The Nonfiction Stories In Our Kitchen
I get up when it is still dark, and am always glad when the delivery company has our copy of the New York Times out on the lawn waiting for me. This is not always true, so I peer out trying to see if I am looking at a discareded bat, the shadow of a tree, or the outline of the familiar blue plastic bag. The paper brings different narratives into the house — I am a Mets fan, full, these days, of gloom and dread. My older son is a Yankee fan, full, these days, of hope and expectation. Marina follows world affairs closely; one night, early in our relationship, she had the chance to interview Aung San Suu Kyi on the telephone. So she is carefully monitoring the protests in the country the junta calls Mynmar. We are a newspaper family, but we are atypical, papers are in trouble all across the country. They are losing circulation, so losing advertising dollars, so cutting back — in particular, by the way, on book reviews — so offering people less reason to read them.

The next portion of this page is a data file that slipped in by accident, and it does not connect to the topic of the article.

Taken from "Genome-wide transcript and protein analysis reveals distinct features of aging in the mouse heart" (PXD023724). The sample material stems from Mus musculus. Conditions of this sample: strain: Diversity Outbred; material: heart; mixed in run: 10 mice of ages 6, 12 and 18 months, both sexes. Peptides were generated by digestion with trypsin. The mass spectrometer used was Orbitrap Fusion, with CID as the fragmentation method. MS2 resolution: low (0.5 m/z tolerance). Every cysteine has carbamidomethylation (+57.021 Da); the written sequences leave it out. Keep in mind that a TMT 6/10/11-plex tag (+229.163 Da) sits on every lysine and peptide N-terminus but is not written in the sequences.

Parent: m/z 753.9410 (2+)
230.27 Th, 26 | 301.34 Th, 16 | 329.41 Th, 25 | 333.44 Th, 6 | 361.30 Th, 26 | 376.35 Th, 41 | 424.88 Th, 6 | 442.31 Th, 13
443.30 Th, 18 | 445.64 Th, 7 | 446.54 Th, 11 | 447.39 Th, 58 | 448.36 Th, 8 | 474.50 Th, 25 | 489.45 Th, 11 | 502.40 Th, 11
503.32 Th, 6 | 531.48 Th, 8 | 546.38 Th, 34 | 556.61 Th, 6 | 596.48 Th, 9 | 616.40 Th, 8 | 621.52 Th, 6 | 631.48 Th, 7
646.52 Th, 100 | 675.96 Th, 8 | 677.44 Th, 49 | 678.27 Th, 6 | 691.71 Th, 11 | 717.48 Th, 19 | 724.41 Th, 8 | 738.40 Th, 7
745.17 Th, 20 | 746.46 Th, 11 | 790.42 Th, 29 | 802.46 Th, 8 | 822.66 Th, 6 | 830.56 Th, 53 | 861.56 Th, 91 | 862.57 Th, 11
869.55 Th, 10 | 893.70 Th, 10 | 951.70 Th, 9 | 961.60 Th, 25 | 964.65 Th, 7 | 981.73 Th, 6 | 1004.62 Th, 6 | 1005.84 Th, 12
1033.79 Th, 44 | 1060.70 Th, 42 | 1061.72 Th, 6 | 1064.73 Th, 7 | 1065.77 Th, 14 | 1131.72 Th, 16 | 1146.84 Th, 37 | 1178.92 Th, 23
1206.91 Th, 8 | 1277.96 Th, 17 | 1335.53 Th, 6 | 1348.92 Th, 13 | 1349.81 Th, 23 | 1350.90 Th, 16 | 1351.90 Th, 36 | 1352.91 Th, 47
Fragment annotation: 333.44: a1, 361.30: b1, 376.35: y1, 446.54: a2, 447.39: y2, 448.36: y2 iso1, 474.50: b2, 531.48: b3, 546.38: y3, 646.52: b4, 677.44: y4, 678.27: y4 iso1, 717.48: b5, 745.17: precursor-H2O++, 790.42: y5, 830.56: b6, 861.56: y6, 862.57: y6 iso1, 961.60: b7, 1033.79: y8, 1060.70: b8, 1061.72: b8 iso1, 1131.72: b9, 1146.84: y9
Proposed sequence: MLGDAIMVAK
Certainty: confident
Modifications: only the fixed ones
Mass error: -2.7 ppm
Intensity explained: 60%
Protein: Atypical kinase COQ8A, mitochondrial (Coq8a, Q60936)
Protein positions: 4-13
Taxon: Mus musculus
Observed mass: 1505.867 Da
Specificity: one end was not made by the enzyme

The other night I had the good fortune of meeting the publisher of the Newark Star-Ledger. He explained that their readership is way up — if you count both print readers and those who come to their website. The problem is that they make much more money from print, where they are losing readers, and less from the web, where they are growing. I heard a report on NPR’s Marketplace the other day about something similar in TV: the networks have been losing viewers for a decade. Now, they are capturing eyeballs again by streaming shows over the net — but no one knows how to make that pay.
Clearly we are in a period of ferment and transition and whether it is newspapers, or TV, or the music business, we don’t know how to fit together free-on-the-web and paid-for-in-the-traditional-ways. Will this also be true of books? Are we going to all download books onto ever-better ereaders? As I pointed out earlier this week — there is a coolness factor for kids in the ereader. But I must admit I like holding newspapers and books in my hands. I could skip the whole drama with the Times delivery and just check the scores online — but I much prefer waiting and spreading all those stories out on our kitchen table.